Photography wasn’t Fedoseev’s first love: after school he studied to be a conductor at the prestigious Gnessin State Music Academy. Then, in 2018, disappointed with the poor quality of photographers advertising personal shoots on Instagram, he offered to photograph his friends for just 1,500 rubles. “At that point, fashion was a different world to me,” he says. “I was from a different world”. As his portfolio grew, an emboldened Fedoseev started approaching celebrities on Instagram, leading to his first serious collaboration with actress Varvara Shmykova. This approach to finding work has served him well ever since, and in this sense, Fedoseev is part of an observable trend away from the dominance of veteran fashion photographers contracted with agencies and magazines. “I really do believe we are in the century of collaboration — for creatives just to be able to reach each other in seconds and do something interesting together is amazing,” he says.
It is no coincidence that whether shooting personal or commercial work, Fedoseev’s photographs exude a sense of tender friendship between photographer and subject. In his own words, he sees this as a direct personal response to the cold, pretentious style of studio shooting that remains a staple in the fashion world. “This pretentiousness is a very outside quality, and I like when it is torn down, in a good sense. I don’t try to do that deliberately, but I genuinely believe it comes from within me,” he says.
Fedoseev’s quest for human sincerity is evident in his overall visual style, which often features elements more associated with documentary and street photography. A street photography enthusiast himself, he draws comparisons to the work of British documentary photographer Martin Parr, whom Fedoseev admires for his ability to approach serious topics with intense personal love for his subjects. “I really just love people, I adore them, I believe in them, and everything I do is connected to this love,” he says. That love isn’t reserved exclusively for models either, but also for the bystanders that often find themselves in Fedoseev’s compositions when shooting in real-world locations. Eschewing the careful staging of studio shoots, Fedoseev prefers to place his subjects in the most ordinary of settings throughout Moscow, from food markets, train stations, and outdoor bars, to cultural icons such as the Moscow metro and Red Square itself. Here, he thrives on the loss of control and the trilateral interplay between model, bystander, and himself. “I love to create stories where my characters fall into a world of judgements from those around them, people who invariably become characters themselves,” he says.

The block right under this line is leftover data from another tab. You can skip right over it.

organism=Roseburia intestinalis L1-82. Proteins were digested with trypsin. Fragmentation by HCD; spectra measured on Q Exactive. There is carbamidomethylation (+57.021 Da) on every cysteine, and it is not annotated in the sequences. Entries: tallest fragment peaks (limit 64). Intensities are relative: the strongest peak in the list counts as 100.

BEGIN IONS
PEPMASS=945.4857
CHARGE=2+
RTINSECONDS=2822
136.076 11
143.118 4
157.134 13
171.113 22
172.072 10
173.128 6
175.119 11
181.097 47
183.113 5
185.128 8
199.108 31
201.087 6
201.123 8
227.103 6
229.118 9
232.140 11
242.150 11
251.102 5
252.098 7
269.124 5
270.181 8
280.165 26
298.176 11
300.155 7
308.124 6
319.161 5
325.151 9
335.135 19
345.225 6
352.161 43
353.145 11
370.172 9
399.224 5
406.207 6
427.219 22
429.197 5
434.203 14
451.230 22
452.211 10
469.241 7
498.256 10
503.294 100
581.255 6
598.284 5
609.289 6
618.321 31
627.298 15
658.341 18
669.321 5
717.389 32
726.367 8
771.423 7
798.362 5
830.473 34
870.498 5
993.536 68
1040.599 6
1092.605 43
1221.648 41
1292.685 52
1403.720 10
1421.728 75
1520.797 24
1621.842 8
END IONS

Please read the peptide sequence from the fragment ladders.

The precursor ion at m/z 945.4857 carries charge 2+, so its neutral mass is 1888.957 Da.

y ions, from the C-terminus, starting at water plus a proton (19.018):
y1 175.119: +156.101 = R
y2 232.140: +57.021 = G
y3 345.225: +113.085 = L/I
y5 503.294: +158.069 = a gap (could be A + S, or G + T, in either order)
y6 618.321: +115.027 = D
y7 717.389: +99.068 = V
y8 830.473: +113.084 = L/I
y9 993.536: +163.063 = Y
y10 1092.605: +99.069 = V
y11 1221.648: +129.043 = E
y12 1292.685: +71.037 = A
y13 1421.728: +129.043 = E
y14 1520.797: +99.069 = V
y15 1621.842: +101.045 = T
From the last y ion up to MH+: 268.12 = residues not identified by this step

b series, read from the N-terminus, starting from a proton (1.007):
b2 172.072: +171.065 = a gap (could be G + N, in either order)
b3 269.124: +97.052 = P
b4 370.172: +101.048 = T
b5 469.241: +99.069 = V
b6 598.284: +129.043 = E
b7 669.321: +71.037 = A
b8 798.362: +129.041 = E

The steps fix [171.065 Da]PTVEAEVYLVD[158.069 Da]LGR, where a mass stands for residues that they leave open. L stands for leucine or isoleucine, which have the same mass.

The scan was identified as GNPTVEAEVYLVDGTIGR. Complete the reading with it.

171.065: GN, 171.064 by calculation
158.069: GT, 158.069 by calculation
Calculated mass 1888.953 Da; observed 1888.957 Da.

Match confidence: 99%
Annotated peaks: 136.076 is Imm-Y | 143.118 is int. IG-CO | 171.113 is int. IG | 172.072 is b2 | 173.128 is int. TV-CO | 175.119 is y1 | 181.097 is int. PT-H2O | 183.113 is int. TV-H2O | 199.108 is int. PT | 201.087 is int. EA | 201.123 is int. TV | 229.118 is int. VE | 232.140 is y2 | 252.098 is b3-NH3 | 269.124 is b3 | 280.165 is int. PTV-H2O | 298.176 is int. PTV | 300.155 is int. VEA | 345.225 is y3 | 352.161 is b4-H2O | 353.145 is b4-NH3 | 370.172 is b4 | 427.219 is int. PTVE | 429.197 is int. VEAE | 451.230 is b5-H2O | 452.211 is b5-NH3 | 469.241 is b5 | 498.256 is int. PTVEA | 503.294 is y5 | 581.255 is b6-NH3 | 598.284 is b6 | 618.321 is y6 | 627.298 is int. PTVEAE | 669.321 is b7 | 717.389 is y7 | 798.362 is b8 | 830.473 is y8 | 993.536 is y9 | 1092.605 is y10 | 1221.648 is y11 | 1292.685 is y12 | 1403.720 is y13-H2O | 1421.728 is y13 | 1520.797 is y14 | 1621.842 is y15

The city of Moscow itself, well-known as one of great contrast, is a strong source of inspiration. “In many ways, Moscow is one of the most technologically advanced cities in the world, but once you leave the centre, you can quickly find yourself in a place where the landscapes and the people seem to be frozen in the late 90s,” says Fedoseev. His experiences shooting in these locations speak to the warm but often misunderstood mentality of the Russian people. On one shoot at at a food market, Fedoseev recalls, “we all thought we would be kicked out straight away by security, that everyone would shoo us away from their stalls, but quite the opposite happened — one man even invited Varya [Shmykova] into his truck to lie down on his watermelons.”
When not shooting in public, Fedoseev still finds a way to bring together the glamour of the fashion world and elements of ordinary Russian life, for them to meet and interact. Whether it’s of a model in a delicate gloved dress tucking into a greasy cheburek, or of singer Manizha wearing jewellery made from sushki rings [bread rings] for the cover of her single Vanya, the inclusion of these cultural morsels give Fedoseev’s shoots a distinct relatability. On a shoot for H&M and Harper’s Bazaar, he describes how he “created this nostalgic story. I love the patterns of Soviet interiors, I grew up with them, and it fit perfectly with the collection — I think the result was incredibly sincere”.
Yet for now, Moscow remains the exception in Russia, and the only place where Fedoseev and his generation of talent feel able to thrive creatively and financially. “You can find work in Moscow but once you leave city limits there is nothing. Russia is a massive market for unbelievable locations and stories, but everything is in Moscow— I am certainly lucky to have been born here,” he says.